Why do players do chip tricks? The easy answer, of course, is that they are bored and they have chips available. Being creatures with opposable thumbs we tend to twirl pencils, click pens and basically do anything with our hands and available objects to kill time. But there are other aspects to chip tricks or chip flourishes as they are called and those are intimidation and image.
One of the first signs that you have been spending a long time on the felt is the way you "cut" your chips when you make a bet. You don't count out a pile of five chips, you snap cut the stacks and maybe give a single stack the one finger spill. A clear indication to the other players at the table that you are not a poker rookie.
This is precisely the aspect of chip flourishes that lends itself to a psychological interpretation. What are the reasons, other than boredom, to show chip tricks at the table and are there any reasons not to do them?
1. Intimidation: Quite simply if you have been around poker long enough to be able to riffle a stack of twenty chips, then you probably have enough experience for any player who can be intimidated to actually be intimidated. Ask any pro why they first learned a chip flourish and they will admit it was for table cred.
2. Table Image: Like it or not, you have a table image and other players react to that image and consciously or unconsciously adjust their play towards you to that image. Just think of your own reaction to someone who fumbles their chips across the betting line and the seasoned player who snap cuts their soldiers into the pot.
3. Stress Relief: Studies have shown many times those repetitive movements done without conscious thought are distractions from stress. It's why we drum our fingers or twirl hair or even chew gum.
4. Covering Tells: Sure riffling you chips can relieve a bit of stress but by doing just one repetitive move a player can also suppress any unconscious physical tells. It's like focusing your mind on one thought to the exclusion of all other thoughts. In this case you focus your nervous energy on one task: a chip flourish and therefore you are much less likely to give off other physical tells to your opponents. Just be careful not to use a particularly chip move when you are bluffing and another when you hold the nuts.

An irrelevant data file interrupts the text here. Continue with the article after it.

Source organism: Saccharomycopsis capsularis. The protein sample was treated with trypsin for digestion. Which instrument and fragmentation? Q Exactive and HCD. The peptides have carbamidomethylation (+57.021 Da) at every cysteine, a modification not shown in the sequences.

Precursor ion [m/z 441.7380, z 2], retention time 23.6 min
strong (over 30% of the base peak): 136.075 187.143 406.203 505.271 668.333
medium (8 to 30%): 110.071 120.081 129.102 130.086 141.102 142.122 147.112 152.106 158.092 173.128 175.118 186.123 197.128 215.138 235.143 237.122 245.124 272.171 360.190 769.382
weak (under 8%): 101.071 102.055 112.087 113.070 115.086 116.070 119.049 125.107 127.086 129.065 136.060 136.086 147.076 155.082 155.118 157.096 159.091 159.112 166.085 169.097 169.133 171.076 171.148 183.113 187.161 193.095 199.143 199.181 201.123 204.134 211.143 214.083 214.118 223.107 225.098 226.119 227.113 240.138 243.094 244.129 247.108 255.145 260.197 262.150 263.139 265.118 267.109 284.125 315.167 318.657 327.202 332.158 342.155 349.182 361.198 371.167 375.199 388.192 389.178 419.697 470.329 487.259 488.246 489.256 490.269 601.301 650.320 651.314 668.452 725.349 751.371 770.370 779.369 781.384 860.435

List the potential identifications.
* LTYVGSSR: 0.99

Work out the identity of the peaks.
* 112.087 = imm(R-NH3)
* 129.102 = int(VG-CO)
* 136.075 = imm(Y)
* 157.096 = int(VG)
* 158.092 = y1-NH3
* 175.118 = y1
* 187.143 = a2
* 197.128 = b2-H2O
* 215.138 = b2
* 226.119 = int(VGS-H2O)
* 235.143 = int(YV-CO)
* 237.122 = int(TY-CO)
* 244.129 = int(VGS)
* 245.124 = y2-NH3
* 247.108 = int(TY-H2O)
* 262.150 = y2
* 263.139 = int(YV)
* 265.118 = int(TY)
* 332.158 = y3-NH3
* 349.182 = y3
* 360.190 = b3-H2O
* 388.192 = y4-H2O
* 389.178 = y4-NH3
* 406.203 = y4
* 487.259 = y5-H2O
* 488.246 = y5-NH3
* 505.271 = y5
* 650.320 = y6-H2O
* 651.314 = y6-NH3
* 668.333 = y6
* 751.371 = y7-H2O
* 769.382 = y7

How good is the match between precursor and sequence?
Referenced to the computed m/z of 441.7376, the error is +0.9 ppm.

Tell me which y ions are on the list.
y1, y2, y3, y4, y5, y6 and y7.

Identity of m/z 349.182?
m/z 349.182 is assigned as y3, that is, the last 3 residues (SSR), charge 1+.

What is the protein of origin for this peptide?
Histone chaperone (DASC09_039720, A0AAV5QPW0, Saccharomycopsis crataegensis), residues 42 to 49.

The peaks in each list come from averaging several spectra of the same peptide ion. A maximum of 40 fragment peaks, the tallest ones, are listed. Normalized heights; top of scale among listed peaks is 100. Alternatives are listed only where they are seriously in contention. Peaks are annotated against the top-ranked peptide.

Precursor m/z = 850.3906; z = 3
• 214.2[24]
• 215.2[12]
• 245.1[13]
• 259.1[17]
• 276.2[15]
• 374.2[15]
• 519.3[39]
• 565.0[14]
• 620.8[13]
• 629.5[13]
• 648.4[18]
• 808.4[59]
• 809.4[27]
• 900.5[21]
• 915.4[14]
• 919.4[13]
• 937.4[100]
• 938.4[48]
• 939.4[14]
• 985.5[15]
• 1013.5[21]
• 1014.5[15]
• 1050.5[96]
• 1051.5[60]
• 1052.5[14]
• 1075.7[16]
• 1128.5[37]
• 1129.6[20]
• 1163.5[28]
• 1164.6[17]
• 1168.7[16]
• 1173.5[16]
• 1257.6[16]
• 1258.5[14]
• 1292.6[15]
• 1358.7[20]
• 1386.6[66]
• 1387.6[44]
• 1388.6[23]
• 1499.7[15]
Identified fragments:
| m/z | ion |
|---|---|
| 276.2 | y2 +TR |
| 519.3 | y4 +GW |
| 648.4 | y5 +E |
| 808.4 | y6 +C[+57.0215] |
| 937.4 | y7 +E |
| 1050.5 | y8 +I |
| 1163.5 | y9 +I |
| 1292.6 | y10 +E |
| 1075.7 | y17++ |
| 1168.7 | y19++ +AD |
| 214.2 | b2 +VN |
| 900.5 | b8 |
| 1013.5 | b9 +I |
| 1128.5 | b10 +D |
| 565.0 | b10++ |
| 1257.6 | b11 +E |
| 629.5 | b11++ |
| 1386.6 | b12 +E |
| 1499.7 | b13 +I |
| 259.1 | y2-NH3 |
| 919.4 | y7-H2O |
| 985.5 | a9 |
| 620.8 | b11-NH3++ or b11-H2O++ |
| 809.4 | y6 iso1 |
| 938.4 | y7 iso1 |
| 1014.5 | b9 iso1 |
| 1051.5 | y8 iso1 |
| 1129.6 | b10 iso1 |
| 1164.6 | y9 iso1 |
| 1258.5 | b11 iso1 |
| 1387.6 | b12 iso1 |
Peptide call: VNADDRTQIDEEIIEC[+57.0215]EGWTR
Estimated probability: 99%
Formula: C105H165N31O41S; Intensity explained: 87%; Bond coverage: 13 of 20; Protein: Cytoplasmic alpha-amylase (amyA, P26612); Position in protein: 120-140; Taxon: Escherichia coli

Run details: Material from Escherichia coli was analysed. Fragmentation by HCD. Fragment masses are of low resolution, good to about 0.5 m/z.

5. Respect and Notice from Dealers and Floor Staff: Some of the best chip tricksters started their careers as dealers, where chip handling is a sign of strong table control. Dealers often unconsciously treat other dealers and ex-dealers with more respect. This might even give you an edge with the dealer and the floor in close table decisions.
6. Maintaining Focus: This one you will need to try for yourself. Some players find a good long three minute chip riffle will help their concentrate when making a big call or fold at a crucial point in a tournament. Others will notice that the chip handling is distracting to their concentration; you decide which group you fall into. Again, be careful, don't riffle on the bluff raises and stop riffling with the monster hand.
7. It looks cool! Yes, it does and the pros do it but again think about this for a moment-Is looking like a professional what you want? Sometimes a fumbling amateur gets attacked a lot more than the smooth calling pro. There are times when being mistaken for a rookie at the table is the best image to have. How you handle or mishandle your chips is a great way to distract your opponents from your actual skill level.
Poker is a game of psychology; your chips and how you handle them are part of that psychological game.